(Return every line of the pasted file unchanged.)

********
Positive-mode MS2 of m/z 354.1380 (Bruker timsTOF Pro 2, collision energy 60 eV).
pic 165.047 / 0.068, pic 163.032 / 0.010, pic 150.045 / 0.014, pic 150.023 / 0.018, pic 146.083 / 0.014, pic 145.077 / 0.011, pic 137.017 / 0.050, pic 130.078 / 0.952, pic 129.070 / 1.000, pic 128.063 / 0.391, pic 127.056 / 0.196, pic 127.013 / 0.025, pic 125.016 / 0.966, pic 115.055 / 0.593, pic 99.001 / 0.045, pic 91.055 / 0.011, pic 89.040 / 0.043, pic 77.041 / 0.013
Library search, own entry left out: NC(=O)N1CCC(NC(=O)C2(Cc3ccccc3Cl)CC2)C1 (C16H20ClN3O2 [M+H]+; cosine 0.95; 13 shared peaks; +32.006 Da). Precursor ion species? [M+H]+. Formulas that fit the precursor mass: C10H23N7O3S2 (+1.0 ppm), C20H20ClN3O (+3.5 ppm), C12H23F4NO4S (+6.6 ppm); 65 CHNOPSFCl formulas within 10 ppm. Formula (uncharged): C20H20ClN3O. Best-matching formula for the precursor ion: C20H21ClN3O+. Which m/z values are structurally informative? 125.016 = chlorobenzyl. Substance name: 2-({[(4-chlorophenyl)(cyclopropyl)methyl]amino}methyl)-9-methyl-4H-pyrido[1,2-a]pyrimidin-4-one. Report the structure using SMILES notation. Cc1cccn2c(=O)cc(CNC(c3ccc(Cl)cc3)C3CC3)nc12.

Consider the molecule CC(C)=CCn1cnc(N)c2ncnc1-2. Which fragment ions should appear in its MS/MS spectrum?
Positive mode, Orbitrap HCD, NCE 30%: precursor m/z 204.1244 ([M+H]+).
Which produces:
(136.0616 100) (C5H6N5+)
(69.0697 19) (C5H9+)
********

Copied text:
Positive-mode MS2 of m/z 354.1380 (Bruker timsTOF Pro 2, collision energy 60 eV).
pic 165.047 / 0.068, pic 163.032 / 0.010, pic 150.045 / 0.014, pic 150.023 / 0.018, pic 146.083 / 0.014, pic 145.077 / 0.011, pic 137.017 / 0.050, pic 130.078 / 0.952, pic 129.070 / 1.000, pic 128.063 / 0.391, pic 127.056 / 0.196, pic 127.013 / 0.025, pic 125.016 / 0.966, pic 115.055 / 0.593, pic 99.001 / 0.045, pic 91.055 / 0.011, pic 89.040 / 0.043, pic 77.041 / 0.013
Library search, own entry left out: NC(=O)N1CCC(NC(=O)C2(Cc3ccccc3Cl)CC2)C1 (C16H20ClN3O2 [M+H]+; cosine 0.95; 13 shared peaks; +32.006 Da). Precursor ion species? [M+H]+. Formulas that fit the precursor mass: C10H23N7O3S2 (+1.0 ppm), C20H20ClN3O (+3.5 ppm), C12H23F4NO4S (+6.6 ppm); 65 CHNOPSFCl formulas within 10 ppm. Formula (uncharged): C20H20ClN3O. Best-matching formula for the precursor ion: C20H21ClN3O+. Which m/z values are structurally informative? 125.016 = chlorobenzyl. Substance name: 2-({[(4-chlorophenyl)(cyclopropyl)methyl]amino}methyl)-9-methyl-4H-pyrido[1,2-a]pyrimidin-4-one. Report the structure using SMILES notation. Cc1cccn2c(=O)cc(CNC(c3ccc(Cl)cc3)C3CC3)nc12.

Consider the molecule CC(C)=CCn1cnc(N)c2ncnc1-2. Which fragment ions should appear in its MS/MS spectrum?
Positive mode, Orbitrap HCD, NCE 30%: precursor m/z 204.1244 ([M+H]+).
Which produces:
(136.0616 100) (C5H6N5+)
(69.0697 19) (C5H9+)